My two recent pieces on labor issues in Colombia highlight how important effective protection of freedom of association and the right to collective bargaining are to a country's participation in the global community.
The first piece in The International Employment Lawyer USA - Department of Labor Accepts First Labor Petition Under US-Colombia Trade Promotion Agreement (Fall 2016) discusses the recent labor petition filed by Colombian trade unions and the AFL-CIO under the U.S.-Colombia free trade agreement. At issue is whether or not the Government of Colombia has fully complied with labor-related commitments in the FTA and a 2011 Labor Rights Action Plan outlining a number of pre-conditions to be met by Colombia before the FTA went into effect. If Colombia cannot effectively protect trade unionists from murder and violence, it risks losing U.S. trade benefits.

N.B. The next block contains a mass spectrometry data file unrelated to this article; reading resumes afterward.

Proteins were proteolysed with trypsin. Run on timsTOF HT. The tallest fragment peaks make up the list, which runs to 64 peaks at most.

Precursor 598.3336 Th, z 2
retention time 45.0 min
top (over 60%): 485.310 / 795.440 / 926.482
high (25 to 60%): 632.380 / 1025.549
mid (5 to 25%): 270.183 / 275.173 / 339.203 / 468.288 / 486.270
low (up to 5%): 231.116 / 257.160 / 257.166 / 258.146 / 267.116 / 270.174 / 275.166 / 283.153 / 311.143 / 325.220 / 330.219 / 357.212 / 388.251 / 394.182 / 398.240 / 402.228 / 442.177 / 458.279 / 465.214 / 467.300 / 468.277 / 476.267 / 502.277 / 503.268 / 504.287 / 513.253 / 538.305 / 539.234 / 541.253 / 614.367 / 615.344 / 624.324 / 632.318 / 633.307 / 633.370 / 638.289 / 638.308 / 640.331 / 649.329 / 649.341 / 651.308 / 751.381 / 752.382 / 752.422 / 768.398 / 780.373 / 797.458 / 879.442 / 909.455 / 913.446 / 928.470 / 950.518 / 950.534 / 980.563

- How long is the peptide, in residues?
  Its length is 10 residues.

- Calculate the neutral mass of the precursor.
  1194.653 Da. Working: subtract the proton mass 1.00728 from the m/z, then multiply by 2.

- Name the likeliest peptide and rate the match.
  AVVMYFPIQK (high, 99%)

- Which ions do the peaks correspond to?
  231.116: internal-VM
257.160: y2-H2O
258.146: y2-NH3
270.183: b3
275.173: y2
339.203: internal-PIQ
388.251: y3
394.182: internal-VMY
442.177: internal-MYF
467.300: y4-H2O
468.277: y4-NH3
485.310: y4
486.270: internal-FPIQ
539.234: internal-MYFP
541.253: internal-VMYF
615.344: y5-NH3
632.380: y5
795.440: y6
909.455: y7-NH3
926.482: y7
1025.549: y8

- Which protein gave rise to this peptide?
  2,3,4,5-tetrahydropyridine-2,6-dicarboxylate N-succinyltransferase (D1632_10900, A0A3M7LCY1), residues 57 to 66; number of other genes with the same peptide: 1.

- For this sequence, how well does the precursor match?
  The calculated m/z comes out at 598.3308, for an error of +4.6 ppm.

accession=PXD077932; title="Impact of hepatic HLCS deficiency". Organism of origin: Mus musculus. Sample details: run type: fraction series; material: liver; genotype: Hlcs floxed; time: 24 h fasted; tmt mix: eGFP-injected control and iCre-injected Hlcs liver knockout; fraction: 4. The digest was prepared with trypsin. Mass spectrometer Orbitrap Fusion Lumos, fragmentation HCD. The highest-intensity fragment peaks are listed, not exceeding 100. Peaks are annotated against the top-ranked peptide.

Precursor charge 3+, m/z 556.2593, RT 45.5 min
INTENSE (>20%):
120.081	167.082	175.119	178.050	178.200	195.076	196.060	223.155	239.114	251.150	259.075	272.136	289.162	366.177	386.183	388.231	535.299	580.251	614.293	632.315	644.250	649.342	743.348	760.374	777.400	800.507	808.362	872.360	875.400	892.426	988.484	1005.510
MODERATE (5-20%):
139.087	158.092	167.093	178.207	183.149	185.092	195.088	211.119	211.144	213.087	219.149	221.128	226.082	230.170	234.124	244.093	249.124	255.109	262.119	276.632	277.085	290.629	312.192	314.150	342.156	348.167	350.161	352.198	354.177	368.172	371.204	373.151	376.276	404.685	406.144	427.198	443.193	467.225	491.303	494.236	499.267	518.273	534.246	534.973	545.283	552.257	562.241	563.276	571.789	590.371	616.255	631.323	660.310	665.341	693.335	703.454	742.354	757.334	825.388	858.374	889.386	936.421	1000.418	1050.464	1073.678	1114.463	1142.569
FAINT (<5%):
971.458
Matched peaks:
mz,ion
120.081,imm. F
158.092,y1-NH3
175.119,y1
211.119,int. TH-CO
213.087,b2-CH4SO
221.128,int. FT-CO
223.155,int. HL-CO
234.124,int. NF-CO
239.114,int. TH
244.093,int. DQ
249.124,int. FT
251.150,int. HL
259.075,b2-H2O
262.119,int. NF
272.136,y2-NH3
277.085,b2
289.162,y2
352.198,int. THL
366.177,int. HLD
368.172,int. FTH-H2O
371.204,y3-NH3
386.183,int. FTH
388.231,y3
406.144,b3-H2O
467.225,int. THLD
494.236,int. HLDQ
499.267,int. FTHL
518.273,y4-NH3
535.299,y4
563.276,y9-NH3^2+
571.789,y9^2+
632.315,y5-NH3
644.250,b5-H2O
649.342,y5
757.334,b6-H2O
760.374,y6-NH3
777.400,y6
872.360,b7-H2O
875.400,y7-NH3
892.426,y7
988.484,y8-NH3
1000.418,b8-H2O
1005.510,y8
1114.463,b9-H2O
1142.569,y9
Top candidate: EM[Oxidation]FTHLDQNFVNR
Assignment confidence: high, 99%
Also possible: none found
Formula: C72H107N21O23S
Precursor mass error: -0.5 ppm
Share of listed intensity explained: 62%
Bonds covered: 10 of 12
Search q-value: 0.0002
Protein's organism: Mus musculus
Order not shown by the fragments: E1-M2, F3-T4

The second piece in IntLawGrrls Violence against trade unionists, application of labor laws at issue in Colombia’s bid for OECD membership (September 2016) discusses labor and social protection issues related to Colombia's bid to become a member of the Organization for Economic Cooperation and Development (OECD). The OECD's 2016 report on labor and social protection in Colombia highlights the same issues raised by Colombian and U.S. trade unions - including failure to protect trade unionists from violence - as areas of improvement to be addressed before Colombia can joint the club of elite governments in the OECD. If Colombia cannot find a way to improve Rule of Law and protect trade unionists from murder and threats of violence, it may fail in its bid to join the OECD.
Now that Colombia has signed a Peace Agreement with the FARC, it will be interesting to see whether efforts on an international level and within Colombia will lead to meaningful change for Colombian workers.